Using KeyVault References to Read Key Vault Secrets
Azure KeyVault is the place to store secrets and cryptographic keys for our applications and services. I’m sure you already know that Key Vault can safeguard keys in hardware security modules and audit access to all the secrets inside, but if not, you can read about the basic features in the Key Vault documentation.
In this post, I want to look at a relatively new feature in Azure App Services that will allow you to consume Key Vault secrets from any application, service, or function running in App Services. This feature is currently in preview but is expected to be generally available in only a few weeks. I believe this new feature, called Key Vault references, is the best approach for using Key Vault. To understand why, let’s take a quick look at how we traditionally use Key Vault from an App Service.
Key Vault’s REST API
Key Vault, like every service inside of Azure, exposes an API. You can use the API to retrieve a secret from Key Vault. All you need to do is send an HTTPS request with the appropriate authorization token generated from an account with read access to the vault. The API allows us to use KeyVault from any platform and any language with quite a bit of flexibility. Applications can dynamically load secrets and connection strings from Key Vault and keep the settings cached.
Devolutions Remote Desktop Manager
Devolutions RDM centralizes all remote connections on a single platform that is securely shared between users and across the entire team. With support for hundreds of integrated technologies — including multiple protocols and VPNs — along with built-in enterprise-grade password management tools, global and granular-level access controls, and robust mobile apps to complement desktop clients.
Microsoft provides wrappers around the low-level HTTP API for many platforms and languages. When building apps or services with ASP.NET Core for example, you can reference a NuGet package for a Key Vault configuration provider. The provider will load a complete set of secrets into the app’s native configuration settings. The code is simple and looks like the following.
The downside is that ops teams and admins have a tough time seeing what keys an application is using with the API approach. The API calls hide the configuration keys inside of application code. To change a key a service is using, for example, someone needs to make changes in the code base and then re-build and re-deploy the service. Using ARM Templates Another approach to using Key Vault secrets is to deploy an App Service or Function App using ARM templates with Key Vault parameters inside. This approach does not require any API calls to Key Vault at runtime because the ARM deployment will read Key Vault secrets during a deployment operation and create genuine App Settings in the service with the values of those secrets. The ARM template will look something like the following excerpt, which wants to create an App Setting named TheClientSecret with a secret value from Key Vault.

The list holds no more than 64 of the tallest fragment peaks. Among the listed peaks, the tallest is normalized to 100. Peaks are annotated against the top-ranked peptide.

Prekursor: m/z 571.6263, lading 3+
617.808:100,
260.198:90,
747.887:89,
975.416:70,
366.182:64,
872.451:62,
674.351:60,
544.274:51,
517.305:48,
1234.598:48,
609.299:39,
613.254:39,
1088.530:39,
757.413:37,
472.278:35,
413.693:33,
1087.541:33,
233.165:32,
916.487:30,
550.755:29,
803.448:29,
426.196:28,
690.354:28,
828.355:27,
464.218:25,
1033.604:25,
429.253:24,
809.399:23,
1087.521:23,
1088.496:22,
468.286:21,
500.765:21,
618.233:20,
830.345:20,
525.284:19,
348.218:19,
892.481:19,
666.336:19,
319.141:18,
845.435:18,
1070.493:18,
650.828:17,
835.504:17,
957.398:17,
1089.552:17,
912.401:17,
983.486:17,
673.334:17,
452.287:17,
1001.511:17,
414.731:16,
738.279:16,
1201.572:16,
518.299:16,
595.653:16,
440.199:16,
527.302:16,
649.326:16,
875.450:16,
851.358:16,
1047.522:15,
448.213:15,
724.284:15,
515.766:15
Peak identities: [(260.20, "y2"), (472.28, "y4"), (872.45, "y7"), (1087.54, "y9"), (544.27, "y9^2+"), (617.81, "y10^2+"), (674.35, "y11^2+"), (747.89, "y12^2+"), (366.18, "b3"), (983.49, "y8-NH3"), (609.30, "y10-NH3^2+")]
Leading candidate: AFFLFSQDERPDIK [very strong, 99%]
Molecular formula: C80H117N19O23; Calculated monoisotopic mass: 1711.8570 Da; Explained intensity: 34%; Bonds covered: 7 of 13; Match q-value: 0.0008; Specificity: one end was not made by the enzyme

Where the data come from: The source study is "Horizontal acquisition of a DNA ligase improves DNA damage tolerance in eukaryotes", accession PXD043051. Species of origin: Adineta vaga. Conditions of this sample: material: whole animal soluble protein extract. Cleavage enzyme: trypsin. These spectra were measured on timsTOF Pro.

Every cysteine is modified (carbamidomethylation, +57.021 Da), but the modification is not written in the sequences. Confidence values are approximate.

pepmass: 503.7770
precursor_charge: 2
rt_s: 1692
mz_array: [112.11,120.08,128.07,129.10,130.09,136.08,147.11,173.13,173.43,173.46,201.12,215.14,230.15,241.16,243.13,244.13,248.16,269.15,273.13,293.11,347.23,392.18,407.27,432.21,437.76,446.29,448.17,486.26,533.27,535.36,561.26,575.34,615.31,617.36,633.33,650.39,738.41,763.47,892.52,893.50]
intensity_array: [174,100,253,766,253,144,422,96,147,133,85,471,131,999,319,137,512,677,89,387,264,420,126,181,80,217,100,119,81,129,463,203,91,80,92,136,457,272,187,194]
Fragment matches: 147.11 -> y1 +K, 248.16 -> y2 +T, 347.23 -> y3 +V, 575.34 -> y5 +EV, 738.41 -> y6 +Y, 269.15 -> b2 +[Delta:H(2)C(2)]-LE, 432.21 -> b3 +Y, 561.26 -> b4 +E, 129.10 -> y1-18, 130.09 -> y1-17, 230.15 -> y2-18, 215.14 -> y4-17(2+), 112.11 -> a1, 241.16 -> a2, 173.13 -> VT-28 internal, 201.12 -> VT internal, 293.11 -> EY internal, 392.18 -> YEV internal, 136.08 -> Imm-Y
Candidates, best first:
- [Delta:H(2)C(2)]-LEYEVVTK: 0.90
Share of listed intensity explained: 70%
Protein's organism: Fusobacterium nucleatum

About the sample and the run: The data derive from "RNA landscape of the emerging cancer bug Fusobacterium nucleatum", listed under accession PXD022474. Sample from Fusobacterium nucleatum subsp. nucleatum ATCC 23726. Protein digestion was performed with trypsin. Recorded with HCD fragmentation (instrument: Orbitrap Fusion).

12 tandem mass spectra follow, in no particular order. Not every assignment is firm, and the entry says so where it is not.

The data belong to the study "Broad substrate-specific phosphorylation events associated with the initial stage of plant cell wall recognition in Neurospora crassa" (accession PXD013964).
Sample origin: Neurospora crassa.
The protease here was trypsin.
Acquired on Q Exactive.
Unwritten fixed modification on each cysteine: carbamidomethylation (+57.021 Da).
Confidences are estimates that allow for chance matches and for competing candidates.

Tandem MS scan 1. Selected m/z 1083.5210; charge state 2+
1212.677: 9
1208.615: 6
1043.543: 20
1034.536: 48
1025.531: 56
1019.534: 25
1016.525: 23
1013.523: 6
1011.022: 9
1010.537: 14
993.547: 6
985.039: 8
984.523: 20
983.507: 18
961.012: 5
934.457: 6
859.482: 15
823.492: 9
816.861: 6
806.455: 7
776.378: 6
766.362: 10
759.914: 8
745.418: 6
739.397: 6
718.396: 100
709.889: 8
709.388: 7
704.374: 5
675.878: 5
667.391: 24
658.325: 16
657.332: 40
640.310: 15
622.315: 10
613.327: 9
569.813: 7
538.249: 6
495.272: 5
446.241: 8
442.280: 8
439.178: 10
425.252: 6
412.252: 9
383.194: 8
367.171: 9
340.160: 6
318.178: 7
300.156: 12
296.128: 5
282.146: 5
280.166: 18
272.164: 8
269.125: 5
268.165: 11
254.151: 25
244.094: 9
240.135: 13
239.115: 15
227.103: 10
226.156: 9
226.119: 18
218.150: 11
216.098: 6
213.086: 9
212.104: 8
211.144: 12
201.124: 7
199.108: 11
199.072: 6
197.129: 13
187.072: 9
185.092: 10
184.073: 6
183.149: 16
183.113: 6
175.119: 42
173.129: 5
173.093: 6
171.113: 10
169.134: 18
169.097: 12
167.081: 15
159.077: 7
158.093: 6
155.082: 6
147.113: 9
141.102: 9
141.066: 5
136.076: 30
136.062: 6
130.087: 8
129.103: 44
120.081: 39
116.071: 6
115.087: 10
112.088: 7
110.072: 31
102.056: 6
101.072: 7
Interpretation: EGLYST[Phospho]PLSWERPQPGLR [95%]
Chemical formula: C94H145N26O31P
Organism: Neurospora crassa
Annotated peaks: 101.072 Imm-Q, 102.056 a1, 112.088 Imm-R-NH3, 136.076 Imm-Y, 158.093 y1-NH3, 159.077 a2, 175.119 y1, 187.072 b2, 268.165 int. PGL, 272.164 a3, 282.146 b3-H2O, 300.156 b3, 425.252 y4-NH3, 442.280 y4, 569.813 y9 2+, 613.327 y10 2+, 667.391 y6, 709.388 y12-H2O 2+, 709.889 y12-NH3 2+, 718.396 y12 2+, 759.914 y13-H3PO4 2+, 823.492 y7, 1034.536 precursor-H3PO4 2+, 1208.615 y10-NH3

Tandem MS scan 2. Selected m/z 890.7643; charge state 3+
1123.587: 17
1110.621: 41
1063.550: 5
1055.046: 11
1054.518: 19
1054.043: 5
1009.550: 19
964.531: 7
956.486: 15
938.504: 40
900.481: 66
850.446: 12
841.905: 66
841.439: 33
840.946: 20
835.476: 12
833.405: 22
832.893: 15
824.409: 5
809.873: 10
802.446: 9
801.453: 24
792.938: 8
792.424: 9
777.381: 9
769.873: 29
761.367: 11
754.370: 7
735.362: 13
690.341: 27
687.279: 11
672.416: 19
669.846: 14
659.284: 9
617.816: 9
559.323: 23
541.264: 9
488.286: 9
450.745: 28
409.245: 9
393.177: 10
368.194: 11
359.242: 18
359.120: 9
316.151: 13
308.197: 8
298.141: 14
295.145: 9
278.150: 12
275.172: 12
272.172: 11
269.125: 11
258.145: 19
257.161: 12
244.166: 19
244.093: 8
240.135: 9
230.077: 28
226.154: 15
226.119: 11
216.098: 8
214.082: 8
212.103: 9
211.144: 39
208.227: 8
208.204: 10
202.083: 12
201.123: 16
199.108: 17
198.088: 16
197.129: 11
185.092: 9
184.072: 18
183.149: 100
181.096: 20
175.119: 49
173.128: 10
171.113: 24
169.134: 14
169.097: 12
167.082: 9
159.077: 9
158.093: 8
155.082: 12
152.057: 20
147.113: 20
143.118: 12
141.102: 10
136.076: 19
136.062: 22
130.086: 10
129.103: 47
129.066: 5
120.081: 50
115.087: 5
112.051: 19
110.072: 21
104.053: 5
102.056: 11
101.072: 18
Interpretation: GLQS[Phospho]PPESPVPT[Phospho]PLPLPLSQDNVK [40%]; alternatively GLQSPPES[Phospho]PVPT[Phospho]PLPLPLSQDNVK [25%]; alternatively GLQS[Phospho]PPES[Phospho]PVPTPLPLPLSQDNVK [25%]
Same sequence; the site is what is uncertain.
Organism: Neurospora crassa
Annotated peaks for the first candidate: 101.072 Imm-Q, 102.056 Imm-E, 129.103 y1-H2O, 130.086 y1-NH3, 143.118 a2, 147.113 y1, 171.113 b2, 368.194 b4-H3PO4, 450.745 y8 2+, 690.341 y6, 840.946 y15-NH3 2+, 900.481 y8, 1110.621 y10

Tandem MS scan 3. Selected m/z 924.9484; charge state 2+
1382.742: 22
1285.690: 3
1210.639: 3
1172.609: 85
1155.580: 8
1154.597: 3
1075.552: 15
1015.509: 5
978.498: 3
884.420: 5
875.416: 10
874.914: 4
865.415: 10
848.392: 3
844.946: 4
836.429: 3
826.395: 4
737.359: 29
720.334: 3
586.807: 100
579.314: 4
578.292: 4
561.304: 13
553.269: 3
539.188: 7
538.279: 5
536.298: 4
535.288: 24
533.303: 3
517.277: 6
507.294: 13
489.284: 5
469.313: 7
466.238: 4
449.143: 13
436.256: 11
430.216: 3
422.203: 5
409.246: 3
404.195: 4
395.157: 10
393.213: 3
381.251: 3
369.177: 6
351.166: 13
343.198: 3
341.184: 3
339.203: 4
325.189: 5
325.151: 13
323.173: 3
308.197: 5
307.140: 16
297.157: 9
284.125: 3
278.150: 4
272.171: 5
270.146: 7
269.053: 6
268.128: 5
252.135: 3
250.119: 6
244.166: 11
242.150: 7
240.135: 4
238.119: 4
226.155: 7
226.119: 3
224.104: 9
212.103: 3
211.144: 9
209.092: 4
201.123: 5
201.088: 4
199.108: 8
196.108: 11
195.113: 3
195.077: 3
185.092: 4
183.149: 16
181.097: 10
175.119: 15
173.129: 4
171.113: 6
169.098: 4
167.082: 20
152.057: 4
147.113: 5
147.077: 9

The template needs to specify the Key Vault secret to use by first adding to the parameters of the template.
And finally, by specifying the vault ID and secret name to substitute into the App Setting at deployment.
The ARM template approach makes it easy for ops teams to change settings because the settings are available in the service’s App Settings. However, it might not be obvious to the person making the changes that the next deployment will overwrite the change. When using an ARM template, the proper way to change a secret is to make the change in Key Vault and then redeploy the template.
Key Vault ReferencesThe Key Vault references feature of Azure App Services gives us the security benefits of using Azure Key Vault while keeping configuration settings outside of application code and deployment templates, which gives the ops team more flexibility and control. Let’s take the example where we have an application that wants to display a secret message. We’ll store the message in a new Azure Key Vault secret with the name SecretMessage. In the Application Settings for the app, we can specify a Key Vault reference using the syntax @Microsoft.KeyVault(SecretUri=https://YourKeyVaultName.vault.azure.net/secrets/SecretMessage/Version). You can find the full URI for a secret including the version number by drilling into the properties for the secret in the Azure portal. All the application needs to do is ask for the configuration value "SecretMessage" with the same code it uses for any other App Setting. There are no code changes required. App services will place the value into the configuration system when the App Service starts. Note this means you’ll need to restart the app if you change the setting in Key Vault. However, for the ops team it is clear what configuration settings the application requires and where the settings come from. There is no more configuration hidden in application code or ARM templates.You will need to give the App Service a managed identity and grant the identity read access to the secrets it needs.
SummaryAlthough Key Vault references have been in preview for many months, my sources tell me the feature is stable and will be available by the end of September. Key Vault references are flexible while being transparent and secure, and I believe they should be everyone’s first choice for configuring secrets into an App Service.